McAliley talks about new job as DA
Published 12:00 am Tuesday, March 25, 2003
&uot;Being a DA is not something I ever planned on doing,&uot; Gary McAliley told the Troy Rotary Club Tuesday afternoon.
McAliley retired from his position as a circuit judge in late December to become the district attorney for the 12th circuit of Alabama, becoming the first statewide figure to make such a move in Alabama's history, he said.
&uot;I took about a $14,000 cut in pay,&uot; he said, but emphasized that the transition from behind the bench to prosecutor for Pike and Coffee Counties has been worthwhile.
McAliley said he took the job to clean up the office, listing a string of questionable financial moves made under the administration of McAliley's predecessor, Mark Fuller, who took a federal judgeship in Montgomery.
Among the deeds that compelled McAliley to take the DA's position: a controversial pay raise for investigator Bruce DeVane, the purchase of a brand new Yukon SUV, acquisition of a $3,000 couch for the DA's office and the purchase of several expensive pieces of art.
However, McAliley didn't stop with cleaning up the books of the DA's office. He pared down the docket of backlogged cases, substantially cutting into the approximately 150 defendants awaiting resolution of their cases.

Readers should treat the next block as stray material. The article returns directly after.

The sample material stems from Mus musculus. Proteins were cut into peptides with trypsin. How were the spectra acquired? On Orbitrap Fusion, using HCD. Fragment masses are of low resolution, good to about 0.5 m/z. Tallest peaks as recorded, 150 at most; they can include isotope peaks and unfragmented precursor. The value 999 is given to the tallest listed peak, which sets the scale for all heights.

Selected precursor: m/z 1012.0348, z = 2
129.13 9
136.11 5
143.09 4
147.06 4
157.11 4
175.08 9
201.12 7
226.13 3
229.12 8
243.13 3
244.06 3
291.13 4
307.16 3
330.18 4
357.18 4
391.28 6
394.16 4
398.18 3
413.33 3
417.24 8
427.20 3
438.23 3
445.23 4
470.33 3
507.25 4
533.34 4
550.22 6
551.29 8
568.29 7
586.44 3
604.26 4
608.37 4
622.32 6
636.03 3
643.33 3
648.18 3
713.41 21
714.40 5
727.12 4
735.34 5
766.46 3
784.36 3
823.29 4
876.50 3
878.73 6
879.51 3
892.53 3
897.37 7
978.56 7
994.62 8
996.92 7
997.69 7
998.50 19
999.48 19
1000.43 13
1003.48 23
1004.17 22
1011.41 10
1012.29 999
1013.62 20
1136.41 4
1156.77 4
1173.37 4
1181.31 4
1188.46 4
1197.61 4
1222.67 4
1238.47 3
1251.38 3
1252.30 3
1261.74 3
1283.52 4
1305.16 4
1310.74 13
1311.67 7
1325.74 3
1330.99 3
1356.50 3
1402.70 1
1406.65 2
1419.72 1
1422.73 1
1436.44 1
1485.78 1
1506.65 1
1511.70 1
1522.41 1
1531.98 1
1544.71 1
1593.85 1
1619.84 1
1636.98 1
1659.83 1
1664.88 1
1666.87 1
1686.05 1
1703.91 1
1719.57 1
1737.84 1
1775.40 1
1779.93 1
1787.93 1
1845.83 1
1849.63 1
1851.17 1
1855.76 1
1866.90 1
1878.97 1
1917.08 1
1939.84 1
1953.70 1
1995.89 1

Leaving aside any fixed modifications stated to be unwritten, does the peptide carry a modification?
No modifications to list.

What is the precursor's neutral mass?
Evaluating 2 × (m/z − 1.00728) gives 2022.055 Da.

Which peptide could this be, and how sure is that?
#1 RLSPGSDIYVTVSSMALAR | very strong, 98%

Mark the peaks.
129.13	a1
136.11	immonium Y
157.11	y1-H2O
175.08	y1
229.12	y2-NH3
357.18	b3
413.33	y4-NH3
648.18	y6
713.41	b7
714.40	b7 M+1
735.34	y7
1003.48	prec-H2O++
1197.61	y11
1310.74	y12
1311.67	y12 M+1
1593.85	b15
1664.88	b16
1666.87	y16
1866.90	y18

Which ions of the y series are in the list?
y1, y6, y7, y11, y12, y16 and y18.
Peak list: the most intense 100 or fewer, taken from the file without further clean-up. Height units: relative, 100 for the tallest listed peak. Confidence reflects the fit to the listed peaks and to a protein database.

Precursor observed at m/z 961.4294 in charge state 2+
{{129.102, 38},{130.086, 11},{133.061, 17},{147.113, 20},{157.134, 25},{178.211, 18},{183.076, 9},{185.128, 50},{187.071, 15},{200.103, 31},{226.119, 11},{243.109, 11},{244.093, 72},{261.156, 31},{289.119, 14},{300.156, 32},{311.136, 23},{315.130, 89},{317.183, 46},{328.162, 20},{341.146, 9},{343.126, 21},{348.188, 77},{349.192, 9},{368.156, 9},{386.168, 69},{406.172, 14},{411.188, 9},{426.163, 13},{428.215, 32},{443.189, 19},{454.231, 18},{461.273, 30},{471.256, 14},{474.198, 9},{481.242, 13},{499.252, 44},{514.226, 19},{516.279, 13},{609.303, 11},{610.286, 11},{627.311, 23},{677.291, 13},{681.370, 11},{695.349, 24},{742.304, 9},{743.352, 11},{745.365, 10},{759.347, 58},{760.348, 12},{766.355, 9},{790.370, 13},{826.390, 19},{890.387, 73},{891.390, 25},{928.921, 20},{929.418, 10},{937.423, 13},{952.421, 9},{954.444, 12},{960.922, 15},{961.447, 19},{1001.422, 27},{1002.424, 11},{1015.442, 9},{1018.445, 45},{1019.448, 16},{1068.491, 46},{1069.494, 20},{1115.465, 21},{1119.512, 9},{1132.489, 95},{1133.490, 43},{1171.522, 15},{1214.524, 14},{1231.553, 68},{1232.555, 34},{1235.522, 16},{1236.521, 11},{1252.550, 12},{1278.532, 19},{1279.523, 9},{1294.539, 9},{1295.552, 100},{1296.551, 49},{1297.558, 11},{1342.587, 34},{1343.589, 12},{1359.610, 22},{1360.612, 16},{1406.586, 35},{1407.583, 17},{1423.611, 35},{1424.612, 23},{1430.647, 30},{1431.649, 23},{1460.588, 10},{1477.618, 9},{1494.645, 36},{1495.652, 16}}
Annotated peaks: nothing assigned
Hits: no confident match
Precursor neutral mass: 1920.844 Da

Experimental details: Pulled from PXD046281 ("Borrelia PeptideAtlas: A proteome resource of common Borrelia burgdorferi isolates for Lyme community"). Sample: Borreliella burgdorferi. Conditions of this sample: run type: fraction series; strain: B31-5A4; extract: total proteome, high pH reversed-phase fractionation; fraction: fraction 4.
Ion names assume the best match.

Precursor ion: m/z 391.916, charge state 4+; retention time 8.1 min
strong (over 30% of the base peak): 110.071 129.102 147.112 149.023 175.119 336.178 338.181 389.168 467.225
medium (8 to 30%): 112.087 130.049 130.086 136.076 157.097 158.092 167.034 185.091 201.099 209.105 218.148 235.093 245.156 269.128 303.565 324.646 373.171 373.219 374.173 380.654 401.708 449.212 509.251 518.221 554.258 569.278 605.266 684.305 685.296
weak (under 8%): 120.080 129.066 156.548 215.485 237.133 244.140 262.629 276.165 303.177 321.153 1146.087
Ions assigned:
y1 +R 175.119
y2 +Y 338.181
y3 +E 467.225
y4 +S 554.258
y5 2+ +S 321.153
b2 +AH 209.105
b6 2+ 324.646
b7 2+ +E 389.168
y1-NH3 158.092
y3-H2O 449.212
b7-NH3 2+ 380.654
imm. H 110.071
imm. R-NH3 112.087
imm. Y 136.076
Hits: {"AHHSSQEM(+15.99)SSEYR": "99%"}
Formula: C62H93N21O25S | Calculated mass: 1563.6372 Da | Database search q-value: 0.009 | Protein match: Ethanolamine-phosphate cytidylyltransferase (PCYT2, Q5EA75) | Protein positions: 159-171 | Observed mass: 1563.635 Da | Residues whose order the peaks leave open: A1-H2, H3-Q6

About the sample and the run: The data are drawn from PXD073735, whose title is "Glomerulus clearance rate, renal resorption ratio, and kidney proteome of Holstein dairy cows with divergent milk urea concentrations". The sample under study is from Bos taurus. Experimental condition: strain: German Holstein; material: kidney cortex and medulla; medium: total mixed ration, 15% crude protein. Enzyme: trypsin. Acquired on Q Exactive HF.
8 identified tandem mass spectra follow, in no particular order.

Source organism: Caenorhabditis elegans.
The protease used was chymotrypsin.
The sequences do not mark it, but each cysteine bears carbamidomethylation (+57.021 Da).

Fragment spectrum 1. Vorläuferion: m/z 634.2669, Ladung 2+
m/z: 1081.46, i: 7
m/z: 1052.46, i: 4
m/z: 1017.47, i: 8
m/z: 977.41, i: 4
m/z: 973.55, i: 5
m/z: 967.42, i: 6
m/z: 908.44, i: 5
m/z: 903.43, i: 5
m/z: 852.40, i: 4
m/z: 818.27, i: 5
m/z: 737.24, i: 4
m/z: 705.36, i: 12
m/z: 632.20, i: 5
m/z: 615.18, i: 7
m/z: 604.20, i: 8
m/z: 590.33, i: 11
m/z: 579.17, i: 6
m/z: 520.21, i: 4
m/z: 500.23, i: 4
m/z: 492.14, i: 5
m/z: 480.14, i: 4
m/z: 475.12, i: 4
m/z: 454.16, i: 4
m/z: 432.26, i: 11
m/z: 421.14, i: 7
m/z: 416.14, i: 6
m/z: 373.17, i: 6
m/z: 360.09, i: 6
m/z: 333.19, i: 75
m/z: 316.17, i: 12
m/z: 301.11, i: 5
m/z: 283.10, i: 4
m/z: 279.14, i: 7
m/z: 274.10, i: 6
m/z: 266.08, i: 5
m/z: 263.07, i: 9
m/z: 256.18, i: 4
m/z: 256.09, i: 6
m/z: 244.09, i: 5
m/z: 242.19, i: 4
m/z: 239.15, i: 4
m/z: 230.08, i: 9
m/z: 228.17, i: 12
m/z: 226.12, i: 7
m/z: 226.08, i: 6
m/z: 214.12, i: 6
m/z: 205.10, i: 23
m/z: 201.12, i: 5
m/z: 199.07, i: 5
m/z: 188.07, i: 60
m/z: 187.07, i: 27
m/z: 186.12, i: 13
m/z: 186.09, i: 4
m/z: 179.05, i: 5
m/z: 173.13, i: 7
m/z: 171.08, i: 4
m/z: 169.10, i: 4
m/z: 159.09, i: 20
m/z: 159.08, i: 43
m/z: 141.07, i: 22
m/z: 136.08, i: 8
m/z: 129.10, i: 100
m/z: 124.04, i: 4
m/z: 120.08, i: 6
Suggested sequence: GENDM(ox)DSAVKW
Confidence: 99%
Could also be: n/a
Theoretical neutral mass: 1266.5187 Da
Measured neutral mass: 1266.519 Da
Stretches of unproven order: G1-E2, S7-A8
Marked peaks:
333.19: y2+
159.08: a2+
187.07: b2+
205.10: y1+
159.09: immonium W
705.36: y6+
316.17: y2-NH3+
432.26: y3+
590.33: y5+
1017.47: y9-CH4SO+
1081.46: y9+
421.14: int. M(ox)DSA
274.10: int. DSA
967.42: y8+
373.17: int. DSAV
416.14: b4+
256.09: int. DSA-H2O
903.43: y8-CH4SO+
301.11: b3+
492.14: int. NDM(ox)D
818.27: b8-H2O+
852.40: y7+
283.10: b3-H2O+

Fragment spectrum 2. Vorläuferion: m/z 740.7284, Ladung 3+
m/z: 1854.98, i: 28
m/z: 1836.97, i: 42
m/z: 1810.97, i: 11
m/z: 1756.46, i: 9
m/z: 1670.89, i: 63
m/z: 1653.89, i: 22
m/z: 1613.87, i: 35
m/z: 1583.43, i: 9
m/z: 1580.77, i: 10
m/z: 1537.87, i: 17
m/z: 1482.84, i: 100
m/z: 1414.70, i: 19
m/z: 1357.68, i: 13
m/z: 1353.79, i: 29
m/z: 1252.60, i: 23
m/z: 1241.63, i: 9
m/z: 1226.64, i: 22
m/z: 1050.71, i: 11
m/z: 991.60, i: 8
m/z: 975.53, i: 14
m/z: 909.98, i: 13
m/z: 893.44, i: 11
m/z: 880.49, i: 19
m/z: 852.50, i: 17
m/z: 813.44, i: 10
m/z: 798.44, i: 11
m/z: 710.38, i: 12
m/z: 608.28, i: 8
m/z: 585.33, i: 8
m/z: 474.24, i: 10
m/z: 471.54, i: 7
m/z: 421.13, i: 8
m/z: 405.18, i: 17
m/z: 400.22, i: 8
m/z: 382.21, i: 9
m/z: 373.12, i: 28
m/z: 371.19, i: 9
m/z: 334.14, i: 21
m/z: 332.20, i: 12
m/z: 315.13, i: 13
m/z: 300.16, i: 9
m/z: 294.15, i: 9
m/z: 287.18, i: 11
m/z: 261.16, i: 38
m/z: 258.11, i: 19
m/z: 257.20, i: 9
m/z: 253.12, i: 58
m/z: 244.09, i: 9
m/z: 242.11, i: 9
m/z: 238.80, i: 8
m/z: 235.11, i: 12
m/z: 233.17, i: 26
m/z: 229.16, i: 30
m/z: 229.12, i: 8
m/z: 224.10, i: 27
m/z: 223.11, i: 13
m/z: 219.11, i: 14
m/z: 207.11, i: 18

His main strategy for cleaning up the docket, McAliley said, is scheduling meetings with defense attorneys and proposing deals for non-violent offenders. If the defendants accept the bargain, punishments may be substantially curtailed. If not, stiff penalties could result if a conviction is obtained - something that has come easily to the DA's office since McAliley took over. Few defendants have been successful to date in pleading not guilty against prosecutorial teams based in McAliley's office.
Violent offenders will not get such offers, McAliley said.
&uot;You're going to start seeing a lot more trials for violent offenders in this area,&uot; he said. &uot;Juries need to be making those decisions.&uot;
For non-violent offenders, McAliley said he would like to see more alternative sentencing procedures used. He spoke favorably about community corrections programs which would keep non-violent offenders out of crowded prison facilities and said Pike County may soon see electronic leg bracelets used to track and monitor convicted criminals.
McAliley also told Rotarians about the important work conducted by the DA's office in the area of collecting child support and in enforcing bad check prosecutions. He called Pike County Sheriff Russell Thomas &uot;the best I've ever seen,&uot; and had high praise for Pike County law enforcement and criminal justice personnel.
On April 10, McAliley said, a new restitution and recovery program should be launched, improving the efforts to secure monetary reparations for victims of crimes.